Jaguar Land Rover’s push towards an electrified future is in full swing. The I-Pace is an undisputed EV champion – our current Car of the Year, no less – and the firm has already been spied testing CO2-reducing mild-hybrid tech for its next-generation saloons and SUVs.
It is also forging ahead with plug-in hybrid technology: both the full-fat Range Rover and the smaller Range Rover Sport are now available in P400e guise. Matching a four-cylinder petrol engine with a powerful electric motor, each is capable of up to 31 miles on electric power alone.
We first drove the Sport PHEV in Los Angeles earlier this year, and came away impressed by its mix of luxury, refinement and agility. But California’s pancake-smooth tarmac is a world away from the UK’s rutted roads – so what’s it like to drive back in Blighty?
Well, suffice to say – at low speeds, at least – the plug-in powertrain is a perfect fit. The effortless process of pulling away in EV mode is everything you expect from a Range Rover and more, building on the level of luxury so often associated with the famous nameplate. There’s just enough zip for it to feel quick around town; gliding effortlessly between traffic lights before allowing you to park in complete silence.
But, as in other EVs and PHEVs, that silence only emphasises the unavoidable background noises – many of which wouldn’t be noticeable in a petrol or diesel car. Luckily, build quality is first rate, so squeaks and rattles are few and far between, and even on huge 22-inch wheels the P400e remains almost completely quiet at motorway speeds.
It’s comfortable, too. While it can’t match the faultless ride quality of its bigger brother, the Range Rover Sport P400e smooths all but the worst bumps to the point that they’re almost imperceptible. Go for those optional wheels and you will detect the occasional knock in the cabin, but on the whole it’s supremely well damped.
The PHEV isn’t without its compromises, however. Of course, if you regularly drive more than 30 miles in a single hit you’ll depend heavily on the petrol engine. While it won’t throw in the towel if you decide to up the pace, it’s not the most tuneful unit. Hauling around almost 2.5 tonnes has its efficiency issues, too – run the batteries down and you’ll be lucky to hit 30mpg. Those covering big miles will be better suited to the excellent SDV6 diesel model.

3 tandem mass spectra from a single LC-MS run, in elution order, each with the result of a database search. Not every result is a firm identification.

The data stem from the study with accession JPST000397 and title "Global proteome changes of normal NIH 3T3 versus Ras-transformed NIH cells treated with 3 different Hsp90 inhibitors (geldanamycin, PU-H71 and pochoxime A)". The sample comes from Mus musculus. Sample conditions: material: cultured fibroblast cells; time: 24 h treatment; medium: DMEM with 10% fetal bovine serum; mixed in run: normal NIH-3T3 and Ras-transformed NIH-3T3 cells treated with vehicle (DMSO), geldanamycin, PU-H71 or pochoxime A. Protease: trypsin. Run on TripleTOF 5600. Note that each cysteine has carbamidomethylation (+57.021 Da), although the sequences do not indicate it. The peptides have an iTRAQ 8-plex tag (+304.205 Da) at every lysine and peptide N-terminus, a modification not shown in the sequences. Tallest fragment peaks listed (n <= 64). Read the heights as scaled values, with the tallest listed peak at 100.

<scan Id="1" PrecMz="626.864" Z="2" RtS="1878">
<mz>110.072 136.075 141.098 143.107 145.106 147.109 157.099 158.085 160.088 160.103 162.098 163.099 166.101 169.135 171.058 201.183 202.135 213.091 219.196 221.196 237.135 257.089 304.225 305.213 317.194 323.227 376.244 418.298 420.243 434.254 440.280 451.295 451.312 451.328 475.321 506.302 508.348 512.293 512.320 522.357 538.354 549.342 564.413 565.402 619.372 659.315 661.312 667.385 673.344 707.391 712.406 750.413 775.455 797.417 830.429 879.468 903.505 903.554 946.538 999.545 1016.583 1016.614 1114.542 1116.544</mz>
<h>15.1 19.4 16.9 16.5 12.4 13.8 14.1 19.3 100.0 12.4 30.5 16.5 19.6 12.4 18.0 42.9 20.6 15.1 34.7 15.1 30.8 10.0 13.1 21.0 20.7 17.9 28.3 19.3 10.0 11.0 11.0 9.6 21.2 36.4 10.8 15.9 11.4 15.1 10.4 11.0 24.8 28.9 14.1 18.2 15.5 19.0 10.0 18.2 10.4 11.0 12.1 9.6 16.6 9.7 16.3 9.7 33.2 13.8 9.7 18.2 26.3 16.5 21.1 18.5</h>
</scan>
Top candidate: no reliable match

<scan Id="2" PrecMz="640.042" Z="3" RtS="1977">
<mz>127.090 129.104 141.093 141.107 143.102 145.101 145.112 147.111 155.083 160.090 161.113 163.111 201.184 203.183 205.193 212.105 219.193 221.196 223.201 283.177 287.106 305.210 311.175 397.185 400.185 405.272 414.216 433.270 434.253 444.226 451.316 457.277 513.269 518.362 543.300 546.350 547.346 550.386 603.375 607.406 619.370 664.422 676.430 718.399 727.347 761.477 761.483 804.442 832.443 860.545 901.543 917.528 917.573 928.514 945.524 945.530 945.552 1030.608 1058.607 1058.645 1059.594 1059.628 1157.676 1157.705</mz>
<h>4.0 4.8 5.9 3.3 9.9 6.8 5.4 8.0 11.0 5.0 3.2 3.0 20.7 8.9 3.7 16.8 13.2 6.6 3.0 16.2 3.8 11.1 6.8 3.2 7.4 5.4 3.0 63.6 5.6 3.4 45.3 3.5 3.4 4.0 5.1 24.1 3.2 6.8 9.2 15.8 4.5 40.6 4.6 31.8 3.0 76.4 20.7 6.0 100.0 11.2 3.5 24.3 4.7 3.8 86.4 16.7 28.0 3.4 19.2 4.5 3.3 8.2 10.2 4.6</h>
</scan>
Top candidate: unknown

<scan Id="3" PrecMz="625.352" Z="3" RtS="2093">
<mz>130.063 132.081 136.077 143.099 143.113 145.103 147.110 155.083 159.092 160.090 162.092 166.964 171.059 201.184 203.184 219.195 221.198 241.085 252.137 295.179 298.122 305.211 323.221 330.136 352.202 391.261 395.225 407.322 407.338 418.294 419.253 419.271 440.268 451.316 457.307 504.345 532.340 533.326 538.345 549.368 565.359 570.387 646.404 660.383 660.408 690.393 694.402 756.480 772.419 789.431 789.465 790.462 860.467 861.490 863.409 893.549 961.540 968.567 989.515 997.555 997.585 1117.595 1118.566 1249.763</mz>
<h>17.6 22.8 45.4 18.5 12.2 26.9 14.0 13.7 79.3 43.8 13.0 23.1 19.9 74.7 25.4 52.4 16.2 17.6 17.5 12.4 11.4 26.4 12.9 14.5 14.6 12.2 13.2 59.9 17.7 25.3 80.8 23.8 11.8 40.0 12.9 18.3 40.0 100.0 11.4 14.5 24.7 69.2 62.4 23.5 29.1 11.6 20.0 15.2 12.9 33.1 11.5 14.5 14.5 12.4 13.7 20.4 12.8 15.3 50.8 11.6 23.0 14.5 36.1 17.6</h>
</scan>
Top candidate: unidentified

Another problem is the way this Range Rover continually hesitates when pulling away from rolling junctions and roundabouts; ask for a sudden burst of acceleration and the P400e will pause, before ungracefully hurling you towards the horizon. That initial lack of response can be incredibly frustrating.
But when you’re up and running, the hybrid Range Rover Sport gives little away to its conventionally powered cousins. It changes direction sharply, and shifts up and down its eight-speed ZF auto box without fuss. The power is there when you want it, too.
Of course, everything else is just as you’d expect it. The cabin is beautiful, and the updated MY18 infotainment package is miles better than before. There’s still no Apple CarPlay or Android Auto, but the dual screen set-up is responsive and packed with features. It is prone to fingerprints, however.
Space in the back is excellent. The commanding view of the road extends to those in the rear, who are treated to all the same high-quality materials as those riding up front. PHEV buyers aren’t offered the third row of seats available elsewhere in the Sport range, but that shouldn’t put you off; the sixth and seventh seats were only ever reserved for very small children at best.
Costing around £4,500 more than the V6 diesel and an extra £8,000 over the four-cylinder non-hybrid petrol, you’ll need to work out whether the Range Rover Sport PHEV will work for you financially. Those looking to run the P400e as a company car will benefit the most, with significantly reduced Benefit in Kind tax: the diesel sits in the very highest bracket whereas the hybrid achieves a lowly 16 per cent rating.
Available in HSE, HSE Dynamic and Autobiography Dynamic, all cars get Matrix LED lights, heated front and rear leather seats, a rear parking camera and climate control. Our range topper boasted a panoramic roof, adaptive cruise and a Meridian stereo.